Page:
Our walk through the refugee camp


We are staying in Dheisheh refugee camp, which we have mentioned in our blog many times, mostly because we cannot stop talking about it. The place in so unbelievable, that it is hard to describe it, show all the feeling we have for it and present the atmosphere here.

There are many variations of the spelling of the camp name, depending who is addressing it, but regardless of this, everybody knows what we are talking about. People however have different reactions, when we tell them we are living here. Most of the people are surprised and they comment that living there is hard, but the locals, who know it the best, they are amazed, that we are having such a genuine experience of living in Palestine and feeling the vibe.

The camp was established in 1949 and was meant to be a temporary solution for around 3400 refugees from 45 villages west of Jerusalem and Hebron who fled during the war in 1948. Unfortunately, it is not just temporary. Now, after more than 60 years, there are around 15.000 people living on around 0,33 sq km, according to the UN relief and works agency for Palestine refugee in the Near East, (UNRWA), who provide services to the camp. During the time, the camp has evolved from tents to houses, streets, schools and some other basic services.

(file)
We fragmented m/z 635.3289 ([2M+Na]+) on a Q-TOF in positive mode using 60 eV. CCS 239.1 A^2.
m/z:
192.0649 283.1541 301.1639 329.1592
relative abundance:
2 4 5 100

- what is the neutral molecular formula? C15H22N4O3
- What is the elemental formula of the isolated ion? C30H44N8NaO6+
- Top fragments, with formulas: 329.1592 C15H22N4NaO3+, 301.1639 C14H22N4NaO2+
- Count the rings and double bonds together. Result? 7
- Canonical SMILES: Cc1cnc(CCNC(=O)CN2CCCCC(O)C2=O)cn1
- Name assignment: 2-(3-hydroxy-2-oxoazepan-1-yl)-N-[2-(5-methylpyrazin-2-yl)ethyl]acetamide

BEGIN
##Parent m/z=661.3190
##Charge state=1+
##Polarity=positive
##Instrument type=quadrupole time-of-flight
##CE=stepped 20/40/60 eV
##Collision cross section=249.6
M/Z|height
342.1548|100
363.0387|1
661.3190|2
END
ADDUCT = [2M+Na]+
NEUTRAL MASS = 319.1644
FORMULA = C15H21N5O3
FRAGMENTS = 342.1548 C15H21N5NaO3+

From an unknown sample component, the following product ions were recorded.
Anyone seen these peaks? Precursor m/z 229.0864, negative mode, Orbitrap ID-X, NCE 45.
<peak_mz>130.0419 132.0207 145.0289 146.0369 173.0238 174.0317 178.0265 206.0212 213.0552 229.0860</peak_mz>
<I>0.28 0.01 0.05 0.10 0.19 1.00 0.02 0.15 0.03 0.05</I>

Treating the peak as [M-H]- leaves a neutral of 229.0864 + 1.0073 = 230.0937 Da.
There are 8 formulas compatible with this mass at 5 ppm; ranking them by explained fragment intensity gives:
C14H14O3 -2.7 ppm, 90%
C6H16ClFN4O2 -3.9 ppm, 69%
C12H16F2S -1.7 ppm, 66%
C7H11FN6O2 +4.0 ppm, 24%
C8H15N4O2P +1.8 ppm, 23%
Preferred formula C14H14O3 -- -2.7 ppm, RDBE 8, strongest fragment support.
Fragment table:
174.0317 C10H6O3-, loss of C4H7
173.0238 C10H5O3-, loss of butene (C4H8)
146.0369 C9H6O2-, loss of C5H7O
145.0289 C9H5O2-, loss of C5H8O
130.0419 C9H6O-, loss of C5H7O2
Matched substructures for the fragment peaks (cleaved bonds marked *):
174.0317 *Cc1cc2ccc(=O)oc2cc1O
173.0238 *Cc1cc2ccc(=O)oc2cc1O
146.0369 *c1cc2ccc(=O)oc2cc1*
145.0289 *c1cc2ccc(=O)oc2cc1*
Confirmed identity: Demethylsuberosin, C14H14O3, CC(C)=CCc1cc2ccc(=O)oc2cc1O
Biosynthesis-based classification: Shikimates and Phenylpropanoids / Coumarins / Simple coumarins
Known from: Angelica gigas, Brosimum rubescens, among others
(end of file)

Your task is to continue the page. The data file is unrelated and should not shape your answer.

The streets in the camp are without names and houses do not have numbers. There are no mailboxes in front of the houses. The facades are covered with graffiti, mostly about the resistance, and with pictures of boys who have been killed in the camp – “martyrs”.  The streets are paved, narrow, dusty and mostly very lively. Especially in the evenings and in the nights, when the heat is gone, children are playing outside, men are chatting and smoking and when passing by, they invite you in for a coffee.

On one side, this is a very difficult place, as life here can be more challenging than elsewhere in the West Bank, it is crowded and violence is very present in the everyday life. On the other side, it is amazing what the place has became, considering the situation- culturally vibrant, active and friendly.  For us, this is where we feel at home. Every day we walk through the camp to our work, to the University building, that is at the edge of the camp.

With this post, we are trying to present the camp and our daily walk to work. We are not movie makers, but with this video we hope to showcase better how walking these streets looks like. We did not want to show faces of people, so we covered the camera whenever someone passed us on the street.

Find the video of our walk HERE.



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